Philadelphia Food: A Cultural melting pot

The city of Philadelphia, Pennsylvania has been populated since the 17th century and the culinary influences have been wide and far-reaching ever since. In this city you can find food influenced by a number of cultures, including but not limited to African, Eastern European, Asian and Caribbean. Some foods are unique to Philadelphia; others are variations of those found in other parts of the world. No matter where it came from, food plays an important role in this city’s history and culture. This article explores some unique dishes that originated in Philadelphia, as well as several restaurants that serve them up today.

Philly Cheese Steaks

The cheese steak, Philly’s most iconic food, originated in the city in 1920 when Pat Olivieri and his brother Harry Olivieri created the sandwich at their hot dog stand near South Philadelphia’s Italian Market. Nowadays, cheese steaks can be found all over the city, with a large concentration of them being sold on South Street at places like Dalessandro’s or Geno’s. Cheese steaks are often served as breakfast fare (with eggs), lunch (with fries) or as an evening snack (with French fries). They’re sometimes served with fried onions or peppers. In Philadelphia parlance, cheese refers to cheese whiz — a creamy processed cheese spread invented by Kraft Foods Inc., and widely used in Philadelphia for its ability to melt easily.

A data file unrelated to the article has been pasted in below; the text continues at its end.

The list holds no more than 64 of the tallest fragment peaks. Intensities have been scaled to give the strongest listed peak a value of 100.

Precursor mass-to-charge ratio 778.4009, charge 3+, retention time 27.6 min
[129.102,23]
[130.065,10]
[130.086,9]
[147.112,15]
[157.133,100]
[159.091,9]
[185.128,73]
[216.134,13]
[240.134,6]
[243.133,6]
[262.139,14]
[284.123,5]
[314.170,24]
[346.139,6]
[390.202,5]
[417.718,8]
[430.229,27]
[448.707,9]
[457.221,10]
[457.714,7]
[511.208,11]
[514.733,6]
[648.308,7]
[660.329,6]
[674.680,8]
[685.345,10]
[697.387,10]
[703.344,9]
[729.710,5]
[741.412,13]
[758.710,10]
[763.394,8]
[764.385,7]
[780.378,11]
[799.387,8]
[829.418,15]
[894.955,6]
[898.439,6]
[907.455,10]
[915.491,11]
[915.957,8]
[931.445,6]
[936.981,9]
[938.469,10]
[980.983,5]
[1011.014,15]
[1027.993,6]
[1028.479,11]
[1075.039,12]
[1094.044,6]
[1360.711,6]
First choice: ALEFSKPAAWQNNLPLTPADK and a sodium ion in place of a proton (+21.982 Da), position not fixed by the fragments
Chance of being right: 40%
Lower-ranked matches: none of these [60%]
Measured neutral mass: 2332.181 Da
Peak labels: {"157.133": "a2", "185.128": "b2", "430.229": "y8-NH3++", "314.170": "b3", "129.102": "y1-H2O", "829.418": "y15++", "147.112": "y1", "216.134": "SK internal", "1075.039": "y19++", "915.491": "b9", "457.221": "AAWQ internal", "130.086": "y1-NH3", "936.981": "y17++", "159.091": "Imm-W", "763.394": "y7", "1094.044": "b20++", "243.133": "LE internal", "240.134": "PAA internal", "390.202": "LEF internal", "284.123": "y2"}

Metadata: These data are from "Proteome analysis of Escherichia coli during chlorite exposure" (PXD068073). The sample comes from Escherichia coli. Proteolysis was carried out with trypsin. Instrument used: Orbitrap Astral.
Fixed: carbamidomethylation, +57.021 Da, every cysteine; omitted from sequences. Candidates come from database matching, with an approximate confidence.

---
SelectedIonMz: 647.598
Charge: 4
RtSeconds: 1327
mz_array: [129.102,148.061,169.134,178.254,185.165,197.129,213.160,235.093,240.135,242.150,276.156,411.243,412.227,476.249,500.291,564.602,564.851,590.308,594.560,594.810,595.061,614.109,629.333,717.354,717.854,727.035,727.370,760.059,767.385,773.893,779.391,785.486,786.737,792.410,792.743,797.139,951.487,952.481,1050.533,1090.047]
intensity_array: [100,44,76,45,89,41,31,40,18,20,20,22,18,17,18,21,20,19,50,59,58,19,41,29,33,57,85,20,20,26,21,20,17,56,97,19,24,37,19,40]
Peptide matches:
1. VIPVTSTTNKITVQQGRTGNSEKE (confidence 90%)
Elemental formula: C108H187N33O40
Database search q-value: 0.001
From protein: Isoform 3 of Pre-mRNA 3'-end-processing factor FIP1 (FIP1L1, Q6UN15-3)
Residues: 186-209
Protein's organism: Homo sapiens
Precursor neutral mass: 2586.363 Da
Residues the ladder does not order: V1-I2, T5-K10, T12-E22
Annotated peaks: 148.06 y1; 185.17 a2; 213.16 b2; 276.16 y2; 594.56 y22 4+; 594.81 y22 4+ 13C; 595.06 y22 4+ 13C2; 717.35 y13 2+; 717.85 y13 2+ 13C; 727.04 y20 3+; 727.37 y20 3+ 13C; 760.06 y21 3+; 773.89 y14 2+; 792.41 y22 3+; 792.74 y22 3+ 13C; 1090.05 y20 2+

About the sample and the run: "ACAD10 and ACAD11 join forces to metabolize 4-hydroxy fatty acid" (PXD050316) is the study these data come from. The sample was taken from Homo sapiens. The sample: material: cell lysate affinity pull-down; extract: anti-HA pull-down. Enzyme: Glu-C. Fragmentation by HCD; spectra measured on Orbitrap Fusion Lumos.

Soft Pretzels

Philadelphia is known for their soft pretzels. The dough is made from a yeast and baking soda mixture, which makes it extra fluffy. They are then dipped in an egg wash, rolled in baking soda and salt before being baked. There are many variations of this classic snack food such as adding sugar to the dough or substituting with different types of flour. Philadelphia also has great pizza, hoagies and cheesesteaks! Some popular dishes include Italian Hoagie (provolone, ham, salami), steak sandwich (sirloin steak) and Philly Cheesesteak (thinly sliced ribeye steak). In addition to these staples there are some less common dishes that I would recommend trying if you’re in town for breakfast, lunch or dessert!